English Church Architecture -
HONINGTON, All Saints (TL 913 746) (July 2007)
(Bedrock: Upper Cretaceous, Lower Chalk)
Like its nearby and now redundant neighbour at Sapiston, the Norman origins of this church are witnessed by a well-preserved S. doorway inside the porch (shown left) and, in this case only, by a simpler chancel arch with nook shafts to the west. The doorway is composed of three orders bearing rolls and two outer bands of saltires, one of which decorates the hood-mould. It is supported on two pairs of side shafts with scalloped capitals, the inner, original to the west, where the shaft displays worn spiral decoration, and the outer, original on both sides and decorated with chevron with the addition, on the eastern shaft only, of square blocks carved with fleurons, placed one quarter, one half and three-quarters of the way up its height. This is a sufficiently idiosyncratic design to bring to mind the employment of similar elements in the S. doorway at Little Totham, Essex, some forty miles to the south, and to raise the possibility at least, that the mason of one had actually seen the other.
At Honington the nave S. windows come next, with their cusped Y-tracery after the style of c. 1300. Elsewhere, windows adopt chiefly early fourteenth century forms, but the two-light N. windows to the nave are Perpendicular, with supermullioned tracery and split “Y”s. The embattled but unbuttressed W. tower has segmental-pointed bell-openings with cinquefoil-cusped ogee lights, a stair turret in Tudor brick projecting at the southwest angle, and a former (higher) nave gable line visible externally on its E. wall. The relatively grand S. porch (illustrated right) has three-light side windows with strong mullions and stepped supertransoms above trefoil-cusped lights, and a S. front which is decorated above the doorway by a poorly executed, eleven-bay, flushwork arcade, with lierne-vaulted niches occupying bays four, six and eight. The outer doorway displays fleurons around its two hollow-chamfered orders, traceried spandrels bearing shields, and more fleurons in a hollow round the label.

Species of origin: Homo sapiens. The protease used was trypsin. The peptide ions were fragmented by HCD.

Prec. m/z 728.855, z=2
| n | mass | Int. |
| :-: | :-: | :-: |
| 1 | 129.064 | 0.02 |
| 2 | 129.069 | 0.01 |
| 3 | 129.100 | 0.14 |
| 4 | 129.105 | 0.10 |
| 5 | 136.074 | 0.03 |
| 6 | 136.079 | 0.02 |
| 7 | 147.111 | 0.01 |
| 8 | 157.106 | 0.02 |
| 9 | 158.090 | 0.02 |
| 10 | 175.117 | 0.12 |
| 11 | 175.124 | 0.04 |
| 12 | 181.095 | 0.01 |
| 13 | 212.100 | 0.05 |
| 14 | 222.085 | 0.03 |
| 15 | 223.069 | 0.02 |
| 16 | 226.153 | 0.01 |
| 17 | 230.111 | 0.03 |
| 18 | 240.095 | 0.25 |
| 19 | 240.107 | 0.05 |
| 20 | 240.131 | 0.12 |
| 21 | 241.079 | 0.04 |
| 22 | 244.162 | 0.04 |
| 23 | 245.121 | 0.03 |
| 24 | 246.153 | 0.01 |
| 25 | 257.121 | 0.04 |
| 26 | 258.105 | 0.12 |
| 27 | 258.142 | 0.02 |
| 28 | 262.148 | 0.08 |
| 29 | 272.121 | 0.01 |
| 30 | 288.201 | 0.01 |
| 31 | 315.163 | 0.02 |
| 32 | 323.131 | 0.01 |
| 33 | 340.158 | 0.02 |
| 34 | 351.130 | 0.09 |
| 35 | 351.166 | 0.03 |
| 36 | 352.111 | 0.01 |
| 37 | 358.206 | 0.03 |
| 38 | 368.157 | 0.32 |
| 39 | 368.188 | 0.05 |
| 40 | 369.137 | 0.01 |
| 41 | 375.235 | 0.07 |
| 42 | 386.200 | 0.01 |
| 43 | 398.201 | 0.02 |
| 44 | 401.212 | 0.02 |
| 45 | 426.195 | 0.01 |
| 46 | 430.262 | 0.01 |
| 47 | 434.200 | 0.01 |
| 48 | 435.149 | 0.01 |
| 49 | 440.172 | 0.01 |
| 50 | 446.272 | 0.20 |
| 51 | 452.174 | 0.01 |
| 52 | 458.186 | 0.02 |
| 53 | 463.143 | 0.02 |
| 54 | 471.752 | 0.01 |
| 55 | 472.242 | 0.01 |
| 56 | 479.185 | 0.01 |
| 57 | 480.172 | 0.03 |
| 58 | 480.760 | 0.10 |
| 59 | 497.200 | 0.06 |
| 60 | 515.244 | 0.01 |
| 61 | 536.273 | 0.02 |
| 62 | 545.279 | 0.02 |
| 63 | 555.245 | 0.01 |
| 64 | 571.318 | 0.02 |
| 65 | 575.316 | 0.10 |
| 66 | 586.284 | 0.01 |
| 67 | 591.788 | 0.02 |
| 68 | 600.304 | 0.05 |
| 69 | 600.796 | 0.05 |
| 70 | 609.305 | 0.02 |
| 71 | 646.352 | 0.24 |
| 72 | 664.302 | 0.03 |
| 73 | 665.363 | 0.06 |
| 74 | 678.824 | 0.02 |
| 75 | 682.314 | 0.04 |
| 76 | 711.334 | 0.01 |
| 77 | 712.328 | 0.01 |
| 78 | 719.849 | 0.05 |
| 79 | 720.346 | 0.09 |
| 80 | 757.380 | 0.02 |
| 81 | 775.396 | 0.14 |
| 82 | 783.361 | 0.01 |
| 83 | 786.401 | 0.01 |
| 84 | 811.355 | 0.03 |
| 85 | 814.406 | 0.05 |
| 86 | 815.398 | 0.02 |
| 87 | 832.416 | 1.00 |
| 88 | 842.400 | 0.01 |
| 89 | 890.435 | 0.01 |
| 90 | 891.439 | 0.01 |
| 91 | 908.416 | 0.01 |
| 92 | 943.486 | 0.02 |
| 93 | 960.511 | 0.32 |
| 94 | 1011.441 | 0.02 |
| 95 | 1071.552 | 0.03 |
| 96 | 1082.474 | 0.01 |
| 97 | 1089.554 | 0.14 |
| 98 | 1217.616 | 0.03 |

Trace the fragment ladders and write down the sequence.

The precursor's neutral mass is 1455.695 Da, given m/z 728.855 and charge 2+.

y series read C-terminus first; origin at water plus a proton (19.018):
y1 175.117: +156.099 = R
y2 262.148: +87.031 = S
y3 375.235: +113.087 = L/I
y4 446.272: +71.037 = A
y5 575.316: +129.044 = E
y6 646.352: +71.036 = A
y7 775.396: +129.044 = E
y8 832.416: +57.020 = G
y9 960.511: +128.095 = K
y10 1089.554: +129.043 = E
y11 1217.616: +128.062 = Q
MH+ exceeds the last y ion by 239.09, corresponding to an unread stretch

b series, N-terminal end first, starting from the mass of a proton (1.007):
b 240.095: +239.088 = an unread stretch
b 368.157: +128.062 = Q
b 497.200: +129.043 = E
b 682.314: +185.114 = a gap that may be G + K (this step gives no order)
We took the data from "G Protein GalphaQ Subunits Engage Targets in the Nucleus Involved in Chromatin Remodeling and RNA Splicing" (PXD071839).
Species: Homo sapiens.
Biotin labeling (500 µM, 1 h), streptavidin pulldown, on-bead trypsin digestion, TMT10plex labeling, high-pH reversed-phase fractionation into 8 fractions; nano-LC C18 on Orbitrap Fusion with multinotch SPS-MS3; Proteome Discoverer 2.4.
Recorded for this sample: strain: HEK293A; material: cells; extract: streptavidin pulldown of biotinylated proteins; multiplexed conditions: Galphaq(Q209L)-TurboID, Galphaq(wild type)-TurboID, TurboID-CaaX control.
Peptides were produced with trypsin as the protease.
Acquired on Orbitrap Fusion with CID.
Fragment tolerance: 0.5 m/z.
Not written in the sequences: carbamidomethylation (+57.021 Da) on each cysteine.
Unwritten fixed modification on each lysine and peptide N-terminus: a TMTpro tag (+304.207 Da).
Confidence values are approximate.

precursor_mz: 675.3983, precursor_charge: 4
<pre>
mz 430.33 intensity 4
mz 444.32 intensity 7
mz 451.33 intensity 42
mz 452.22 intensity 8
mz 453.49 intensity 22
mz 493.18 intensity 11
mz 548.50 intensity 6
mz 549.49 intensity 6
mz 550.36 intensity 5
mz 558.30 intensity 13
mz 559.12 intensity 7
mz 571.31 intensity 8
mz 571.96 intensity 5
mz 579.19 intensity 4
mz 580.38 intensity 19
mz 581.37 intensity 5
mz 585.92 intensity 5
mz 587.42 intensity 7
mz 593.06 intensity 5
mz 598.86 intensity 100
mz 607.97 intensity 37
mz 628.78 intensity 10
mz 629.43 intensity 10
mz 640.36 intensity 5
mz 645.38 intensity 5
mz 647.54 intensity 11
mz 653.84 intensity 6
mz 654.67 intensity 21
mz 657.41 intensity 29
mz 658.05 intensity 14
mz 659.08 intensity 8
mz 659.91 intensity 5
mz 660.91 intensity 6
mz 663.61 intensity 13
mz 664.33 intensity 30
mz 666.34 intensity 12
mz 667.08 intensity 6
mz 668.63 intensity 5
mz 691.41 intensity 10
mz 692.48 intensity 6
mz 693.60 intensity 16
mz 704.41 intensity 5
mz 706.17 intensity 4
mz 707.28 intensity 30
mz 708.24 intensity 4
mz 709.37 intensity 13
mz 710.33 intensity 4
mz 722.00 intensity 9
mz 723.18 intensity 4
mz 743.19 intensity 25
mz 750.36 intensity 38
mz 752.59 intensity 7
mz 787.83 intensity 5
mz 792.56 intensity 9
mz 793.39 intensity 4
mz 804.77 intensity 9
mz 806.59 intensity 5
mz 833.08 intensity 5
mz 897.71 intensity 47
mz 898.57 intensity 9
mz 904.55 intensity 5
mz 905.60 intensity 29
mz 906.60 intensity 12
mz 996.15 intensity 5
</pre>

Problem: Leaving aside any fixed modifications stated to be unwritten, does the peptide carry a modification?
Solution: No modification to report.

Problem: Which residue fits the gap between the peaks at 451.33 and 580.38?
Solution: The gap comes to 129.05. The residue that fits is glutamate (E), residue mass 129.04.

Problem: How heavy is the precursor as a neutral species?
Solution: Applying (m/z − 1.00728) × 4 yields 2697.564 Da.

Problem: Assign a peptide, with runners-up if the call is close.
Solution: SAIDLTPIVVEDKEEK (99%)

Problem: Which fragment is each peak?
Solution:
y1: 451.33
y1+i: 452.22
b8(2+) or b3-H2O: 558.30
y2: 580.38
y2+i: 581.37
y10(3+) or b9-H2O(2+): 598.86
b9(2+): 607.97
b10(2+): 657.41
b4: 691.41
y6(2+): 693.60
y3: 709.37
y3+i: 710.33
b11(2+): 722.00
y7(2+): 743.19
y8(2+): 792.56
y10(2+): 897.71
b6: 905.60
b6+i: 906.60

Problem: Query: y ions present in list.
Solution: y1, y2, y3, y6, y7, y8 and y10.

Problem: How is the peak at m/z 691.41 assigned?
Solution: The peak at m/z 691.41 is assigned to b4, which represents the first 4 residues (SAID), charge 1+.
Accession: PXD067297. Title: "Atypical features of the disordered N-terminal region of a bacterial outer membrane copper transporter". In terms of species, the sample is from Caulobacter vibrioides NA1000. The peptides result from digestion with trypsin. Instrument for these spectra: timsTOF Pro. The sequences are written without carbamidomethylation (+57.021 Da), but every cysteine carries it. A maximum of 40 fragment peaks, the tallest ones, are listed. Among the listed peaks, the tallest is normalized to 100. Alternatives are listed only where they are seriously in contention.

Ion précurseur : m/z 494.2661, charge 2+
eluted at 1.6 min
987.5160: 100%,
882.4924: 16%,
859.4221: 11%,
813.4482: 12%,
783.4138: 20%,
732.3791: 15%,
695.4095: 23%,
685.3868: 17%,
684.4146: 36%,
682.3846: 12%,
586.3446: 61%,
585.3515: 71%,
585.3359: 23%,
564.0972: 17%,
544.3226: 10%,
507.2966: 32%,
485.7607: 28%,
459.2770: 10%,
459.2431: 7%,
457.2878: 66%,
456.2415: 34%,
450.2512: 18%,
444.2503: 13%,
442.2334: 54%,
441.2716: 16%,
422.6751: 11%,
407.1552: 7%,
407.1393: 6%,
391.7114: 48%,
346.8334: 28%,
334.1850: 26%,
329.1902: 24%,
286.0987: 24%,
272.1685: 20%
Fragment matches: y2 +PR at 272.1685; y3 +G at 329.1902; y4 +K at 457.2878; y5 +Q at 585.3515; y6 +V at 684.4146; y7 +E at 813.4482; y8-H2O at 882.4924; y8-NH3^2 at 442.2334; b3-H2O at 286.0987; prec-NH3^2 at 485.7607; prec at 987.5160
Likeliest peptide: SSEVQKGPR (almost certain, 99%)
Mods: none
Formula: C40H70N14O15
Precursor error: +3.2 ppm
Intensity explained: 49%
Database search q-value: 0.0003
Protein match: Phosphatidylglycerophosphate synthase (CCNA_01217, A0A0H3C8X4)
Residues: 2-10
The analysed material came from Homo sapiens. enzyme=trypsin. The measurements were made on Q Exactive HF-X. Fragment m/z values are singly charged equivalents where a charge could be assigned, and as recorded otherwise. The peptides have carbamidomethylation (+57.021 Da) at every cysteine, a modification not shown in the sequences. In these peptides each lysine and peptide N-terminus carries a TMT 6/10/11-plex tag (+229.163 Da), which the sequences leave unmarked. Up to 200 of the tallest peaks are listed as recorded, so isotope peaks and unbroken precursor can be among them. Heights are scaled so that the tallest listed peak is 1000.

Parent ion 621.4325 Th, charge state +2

The church interior adds little except for the chancel arch mentioned above. The tower arch is of no real interest but bears two flat chamfers, the inner dying into the jambs. However, the four fifteenth century benches in the chancel are good and clearly the work of the same firm whose craftsmanship may be seen at Barningham, Ixworth Thorpe, Norton, Stowlangtoft, Tostock and Woolpit. The carved arm rests include a dog, a monkey, a unicorn (almost identical to that at Ixworth Thorpe) and, most memorably, a man playing bagpipes (see below left). Finally the octagonal font (below right) has tracery on the stem and circular or tracery patterns on the faces of the bowl apart from that to the east, where a Crucifixion scene is depicted, showing Christ looking down at St. Mary and St. John.